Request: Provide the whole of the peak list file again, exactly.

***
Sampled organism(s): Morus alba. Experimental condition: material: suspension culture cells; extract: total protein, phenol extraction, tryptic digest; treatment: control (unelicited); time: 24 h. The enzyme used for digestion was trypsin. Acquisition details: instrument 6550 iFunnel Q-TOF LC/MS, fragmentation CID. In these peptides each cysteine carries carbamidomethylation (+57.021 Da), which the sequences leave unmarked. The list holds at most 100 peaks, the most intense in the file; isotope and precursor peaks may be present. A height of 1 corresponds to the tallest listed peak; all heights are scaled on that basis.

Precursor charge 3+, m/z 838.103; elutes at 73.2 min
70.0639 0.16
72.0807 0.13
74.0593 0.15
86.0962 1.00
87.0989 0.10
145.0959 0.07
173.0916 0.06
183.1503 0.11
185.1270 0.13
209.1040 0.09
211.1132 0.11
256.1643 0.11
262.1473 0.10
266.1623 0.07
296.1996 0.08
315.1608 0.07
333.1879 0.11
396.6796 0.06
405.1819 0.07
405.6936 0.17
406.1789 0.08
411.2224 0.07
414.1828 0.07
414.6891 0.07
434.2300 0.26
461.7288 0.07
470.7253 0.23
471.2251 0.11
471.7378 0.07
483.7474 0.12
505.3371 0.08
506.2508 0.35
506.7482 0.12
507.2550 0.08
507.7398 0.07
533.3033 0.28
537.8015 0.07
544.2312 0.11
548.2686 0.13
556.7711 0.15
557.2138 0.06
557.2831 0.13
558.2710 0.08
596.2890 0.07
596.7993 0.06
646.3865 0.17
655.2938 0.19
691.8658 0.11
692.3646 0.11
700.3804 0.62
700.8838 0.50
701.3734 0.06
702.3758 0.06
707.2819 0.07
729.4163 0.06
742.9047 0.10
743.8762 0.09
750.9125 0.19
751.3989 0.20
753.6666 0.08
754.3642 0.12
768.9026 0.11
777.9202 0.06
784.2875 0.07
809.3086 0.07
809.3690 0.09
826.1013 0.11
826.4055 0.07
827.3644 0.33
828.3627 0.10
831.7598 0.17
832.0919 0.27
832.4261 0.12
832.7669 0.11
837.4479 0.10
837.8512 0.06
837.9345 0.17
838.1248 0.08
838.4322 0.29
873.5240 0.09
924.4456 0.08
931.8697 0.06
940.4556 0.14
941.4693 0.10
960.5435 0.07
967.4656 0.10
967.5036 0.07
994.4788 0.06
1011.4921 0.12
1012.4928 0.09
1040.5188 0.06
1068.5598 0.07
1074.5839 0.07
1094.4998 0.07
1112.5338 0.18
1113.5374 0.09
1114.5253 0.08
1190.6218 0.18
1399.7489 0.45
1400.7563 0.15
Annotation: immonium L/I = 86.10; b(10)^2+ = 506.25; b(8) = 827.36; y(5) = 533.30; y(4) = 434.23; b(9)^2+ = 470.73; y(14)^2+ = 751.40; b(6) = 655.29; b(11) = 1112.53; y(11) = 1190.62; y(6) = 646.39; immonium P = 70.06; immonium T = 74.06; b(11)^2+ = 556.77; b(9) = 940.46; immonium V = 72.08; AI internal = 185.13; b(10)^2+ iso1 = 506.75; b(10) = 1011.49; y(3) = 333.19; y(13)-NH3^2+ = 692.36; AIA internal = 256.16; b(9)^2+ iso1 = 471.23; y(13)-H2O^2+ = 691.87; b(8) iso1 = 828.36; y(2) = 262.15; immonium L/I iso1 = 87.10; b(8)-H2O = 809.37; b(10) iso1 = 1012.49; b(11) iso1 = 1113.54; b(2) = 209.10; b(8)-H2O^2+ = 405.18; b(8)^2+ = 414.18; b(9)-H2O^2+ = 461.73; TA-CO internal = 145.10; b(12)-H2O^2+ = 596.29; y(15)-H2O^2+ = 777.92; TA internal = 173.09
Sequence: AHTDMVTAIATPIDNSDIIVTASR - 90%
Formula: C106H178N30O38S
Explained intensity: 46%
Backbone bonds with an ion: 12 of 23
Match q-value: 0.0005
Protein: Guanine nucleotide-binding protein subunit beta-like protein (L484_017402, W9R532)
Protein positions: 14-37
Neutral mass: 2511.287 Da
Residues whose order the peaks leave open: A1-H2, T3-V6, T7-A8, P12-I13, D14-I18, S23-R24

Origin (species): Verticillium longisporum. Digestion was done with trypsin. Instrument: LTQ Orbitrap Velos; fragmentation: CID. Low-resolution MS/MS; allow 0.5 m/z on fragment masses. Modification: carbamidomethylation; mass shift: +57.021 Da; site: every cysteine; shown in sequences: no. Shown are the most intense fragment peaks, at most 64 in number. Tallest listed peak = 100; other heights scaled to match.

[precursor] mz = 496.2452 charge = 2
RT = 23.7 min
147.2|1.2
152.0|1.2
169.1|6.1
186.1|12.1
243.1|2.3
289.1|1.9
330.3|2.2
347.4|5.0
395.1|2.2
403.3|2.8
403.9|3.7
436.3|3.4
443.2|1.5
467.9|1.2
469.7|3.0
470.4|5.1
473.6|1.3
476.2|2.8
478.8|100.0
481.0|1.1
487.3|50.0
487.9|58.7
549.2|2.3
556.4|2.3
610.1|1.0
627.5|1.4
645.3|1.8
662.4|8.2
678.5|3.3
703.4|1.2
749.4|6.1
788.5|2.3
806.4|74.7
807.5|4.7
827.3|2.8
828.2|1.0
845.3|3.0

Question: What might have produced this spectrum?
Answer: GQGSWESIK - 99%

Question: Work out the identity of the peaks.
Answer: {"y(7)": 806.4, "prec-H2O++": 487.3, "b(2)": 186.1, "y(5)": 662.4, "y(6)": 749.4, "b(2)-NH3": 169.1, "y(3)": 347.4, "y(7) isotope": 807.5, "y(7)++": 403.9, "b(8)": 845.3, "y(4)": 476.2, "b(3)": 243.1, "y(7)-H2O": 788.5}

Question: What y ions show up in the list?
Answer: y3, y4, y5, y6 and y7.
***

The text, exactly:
Sampled organism(s): Morus alba. Experimental condition: material: suspension culture cells; extract: total protein, phenol extraction, tryptic digest; treatment: control (unelicited); time: 24 h. The enzyme used for digestion was trypsin. Acquisition details: instrument 6550 iFunnel Q-TOF LC/MS, fragmentation CID. In these peptides each cysteine carries carbamidomethylation (+57.021 Da), which the sequences leave unmarked. The list holds at most 100 peaks, the most intense in the file; isotope and precursor peaks may be present. A height of 1 corresponds to the tallest listed peak; all heights are scaled on that basis.

Precursor charge 3+, m/z 838.103; elutes at 73.2 min
70.0639 0.16
72.0807 0.13
74.0593 0.15
86.0962 1.00
87.0989 0.10
145.0959 0.07
173.0916 0.06
183.1503 0.11
185.1270 0.13
209.1040 0.09
211.1132 0.11
256.1643 0.11
262.1473 0.10
266.1623 0.07
296.1996 0.08
315.1608 0.07
333.1879 0.11
396.6796 0.06
405.1819 0.07
405.6936 0.17
406.1789 0.08
411.2224 0.07
414.1828 0.07
414.6891 0.07
434.2300 0.26
461.7288 0.07
470.7253 0.23
471.2251 0.11
471.7378 0.07
483.7474 0.12
505.3371 0.08
506.2508 0.35
506.7482 0.12
507.2550 0.08
507.7398 0.07
533.3033 0.28
537.8015 0.07
544.2312 0.11
548.2686 0.13
556.7711 0.15
557.2138 0.06
557.2831 0.13
558.2710 0.08
596.2890 0.07
596.7993 0.06
646.3865 0.17
655.2938 0.19
691.8658 0.11
692.3646 0.11
700.3804 0.62
700.8838 0.50
701.3734 0.06
702.3758 0.06
707.2819 0.07
729.4163 0.06
742.9047 0.10
743.8762 0.09
750.9125 0.19
751.3989 0.20
753.6666 0.08
754.3642 0.12
768.9026 0.11
777.9202 0.06
784.2875 0.07
809.3086 0.07
809.3690 0.09
826.1013 0.11
826.4055 0.07
827.3644 0.33
828.3627 0.10
831.7598 0.17
832.0919 0.27
832.4261 0.12
832.7669 0.11
837.4479 0.10
837.8512 0.06
837.9345 0.17
838.1248 0.08
838.4322 0.29
873.5240 0.09
924.4456 0.08
931.8697 0.06
940.4556 0.14
941.4693 0.10
960.5435 0.07
967.4656 0.10
967.5036 0.07
994.4788 0.06
1011.4921 0.12
1012.4928 0.09
1040.5188 0.06
1068.5598 0.07
1074.5839 0.07
1094.4998 0.07
1112.5338 0.18
1113.5374 0.09
1114.5253 0.08
1190.6218 0.18
1399.7489 0.45
1400.7563 0.15
Annotation: immonium L/I = 86.10; b(10)^2+ = 506.25; b(8) = 827.36; y(5) = 533.30; y(4) = 434.23; b(9)^2+ = 470.73; y(14)^2+ = 751.40; b(6) = 655.29; b(11) = 1112.53; y(11) = 1190.62; y(6) = 646.39; immonium P = 70.06; immonium T = 74.06; b(11)^2+ = 556.77; b(9) = 940.46; immonium V = 72.08; AI internal = 185.13; b(10)^2+ iso1 = 506.75; b(10) = 1011.49; y(3) = 333.19; y(13)-NH3^2+ = 692.36; AIA internal = 256.16; b(9)^2+ iso1 = 471.23; y(13)-H2O^2+ = 691.87; b(8) iso1 = 828.36; y(2) = 262.15; immonium L/I iso1 = 87.10; b(8)-H2O = 809.37; b(10) iso1 = 1012.49; b(11) iso1 = 1113.54; b(2) = 209.10; b(8)-H2O^2+ = 405.18; b(8)^2+ = 414.18; b(9)-H2O^2+ = 461.73; TA-CO internal = 145.10; b(12)-H2O^2+ = 596.29; y(15)-H2O^2+ = 777.92; TA internal = 173.09
Sequence: AHTDMVTAIATPIDNSDIIVTASR - 90%
Formula: C106H178N30O38S
Explained intensity: 46%
Backbone bonds with an ion: 12 of 23
Match q-value: 0.0005
Protein: Guanine nucleotide-binding protein subunit beta-like protein (L484_017402, W9R532)
Protein positions: 14-37
Neutral mass: 2511.287 Da
Residues whose order the peaks leave open: A1-H2, T3-V6, T7-A8, P12-I13, D14-I18, S23-R24

Origin (species): Verticillium longisporum. Digestion was done with trypsin. Instrument: LTQ Orbitrap Velos; fragmentation: CID. Low-resolution MS/MS; allow 0.5 m/z on fragment masses. Modification: carbamidomethylation; mass shift: +57.021 Da; site: every cysteine; shown in sequences: no. Shown are the most intense fragment peaks, at most 64 in number. Tallest listed peak = 100; other heights scaled to match.

[precursor] mz = 496.2452 charge = 2
RT = 23.7 min
147.2|1.2
152.0|1.2
169.1|6.1
186.1|12.1
243.1|2.3
289.1|1.9
330.3|2.2
347.4|5.0
395.1|2.2
403.3|2.8
403.9|3.7
436.3|3.4
443.2|1.5
467.9|1.2
469.7|3.0
470.4|5.1
473.6|1.3
476.2|2.8
478.8|100.0
481.0|1.1
487.3|50.0
487.9|58.7
549.2|2.3
556.4|2.3
610.1|1.0
627.5|1.4
645.3|1.8
662.4|8.2
678.5|3.3
703.4|1.2
749.4|6.1
788.5|2.3
806.4|74.7
807.5|4.7
827.3|2.8
828.2|1.0
845.3|3.0

Question: What might have produced this spectrum?
Answer: GQGSWESIK - 99%

Question: Work out the identity of the peaks.
Answer: {"y(7)": 806.4, "prec-H2O++": 487.3, "b(2)": 186.1, "y(5)": 662.4, "y(6)": 749.4, "b(2)-NH3": 169.1, "y(3)": 347.4, "y(7) isotope": 807.5, "y(7)++": 403.9, "b(8)": 845.3, "y(4)": 476.2, "b(3)": 243.1, "y(7)-H2O": 788.5}

Question: What y ions show up in the list?
Answer: y3, y4, y5, y6 and y7.